SANTIAGO, Chile (AP) — President Bush tried to mend relations in Latin America with fresh promises of immigration reform yesterday, while a new security spat surfaced with Chile after an embarrassing fracas in which Bush intervened.
What was supposed to have been an elaborate state dinner with 200 people yesterday was downgraded to an official working dinner, reportedly because Chilean President Ricardo Lagos balked at Secret Service demands for guests to walk through metal detectors. The guest list for the working dinner was pared down to the leaders, their wives and top aides.
On Saturday night, Bush waded into a scuffle that erupted when Chilean authorities blocked the president’s Secret Service agents from accompanying him into a dinner. As tempers flared and a shoving match ensued, Bush pushed into the commotion, grabbed his lead agent, Nick Trotta, and pulled him inside.
The incident, shown repeatedly on television worldwide, was an unlikely episode in an otherwise staid gathering of 21 Pacific Rim leaders at the Asia-Pacific Economic Cooperation summit. In a moment of levity, the leaders posed in colorful, hand-woven ponchos — following the summit tradition of wearing native garb of the host country.
White House press secretary Scott McClellan, referring to the Saturday night scuffle, said, “The president is someone who tends to delegate but every now and then, he’s a hands-on kind of guy.”
Bush, arriving at La Moneda palace, greeted Lagos with self-deprecating humor: “Ricardo, aqui esta el gringo.” Translation: “Ricardo, the gringo’s here.”
The two-day summit ended with pledges to shore up global security, fight terrorism and push ahead with negotiations to lower trade barriers seen as impediments to economic growth.
Bush opened the day with Mexican President Vicente Fox, discussing immigration issues that are sensitive on both sides of the border. Bush began his presidency with a campaign to improve relations with Mexico but his attention was diverted by the terrorist attacks of Sept. 11, 2001.
Renewing a plan, which stalled in Congress after he unveiled it in January, Bush urged changes in U.S. law that could allow millions of undocumented laborers to work legally in the United States on temporary visas but would not provide a path to citizenship. Fox hopes to persuade Bush to expand his plan.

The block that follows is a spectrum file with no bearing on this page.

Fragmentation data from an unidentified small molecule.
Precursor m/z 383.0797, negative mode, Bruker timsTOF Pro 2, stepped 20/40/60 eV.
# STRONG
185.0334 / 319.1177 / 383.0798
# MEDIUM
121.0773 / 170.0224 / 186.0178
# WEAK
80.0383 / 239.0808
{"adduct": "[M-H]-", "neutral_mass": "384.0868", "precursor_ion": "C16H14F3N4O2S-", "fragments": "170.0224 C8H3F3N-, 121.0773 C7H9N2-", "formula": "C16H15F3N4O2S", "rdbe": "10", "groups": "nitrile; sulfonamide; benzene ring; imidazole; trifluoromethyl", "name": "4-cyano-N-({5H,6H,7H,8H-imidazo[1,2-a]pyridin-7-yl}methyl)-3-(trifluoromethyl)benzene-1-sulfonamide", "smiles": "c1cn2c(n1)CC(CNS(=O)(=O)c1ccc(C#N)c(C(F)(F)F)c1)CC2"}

“One way to make sure the border is secure is to have reasonable immigration policies,” the president said. He said he assured Fox that Mexicans should be treated with respect and dignity in the United States.
Fox said he wanted to meet with Bush in Washington to discuss economic-security issues. “Mexico wants to fulfill its responsibility to make its economy grow, make it stronger, to have more jobs in Mexico,” Fox said. “That is our first priority.”
Fox said afterward he expected to meet with Bush in Washington in February or March to discuss migration and trade.
“Our friendship, our relationship is strong, it’s a very optimistic one,” Fox said.
Asked whether Bush had promised to move the immigration legislation forward, Fox told CNN’s “Late Edition:” “What I got, and very firmly, is his will, his will to attend this issue.”
Bush and Fox avoided talking about subjects where they differ, such as Iraq and Cuba, administration officials said.
The U.S. reputation in Latin America has been hurt by the Iraq war, which is deeply unpopular in the region. There also is a feeling that the Bush administration has neglected the needs of the Western Hemisphere, and there is friction over the U.S. push for open, freer economies, a campaign viewed by some as an unwelcome dictate from Washington.
After the summit, Bush met briefly with Peruvian President Alejandro Toledo to discuss an Andean free-trade pact involving Colombia, Peru and Ecuador in commerce with the United States.
Flying home to Texas today, Bush will stop in Cartegena, Colombia, to meet with President Alvaro Uribe, a conservative whose war against narcoterrorists and leftist rebels has received major funding from the United States.
The visit allows Bush to make a visible statement about the U.S. commitment to fighting terrorism. It also is meant to highlight American contributions that have helped to bring some stability to a country ravaged by decades of guerrilla war.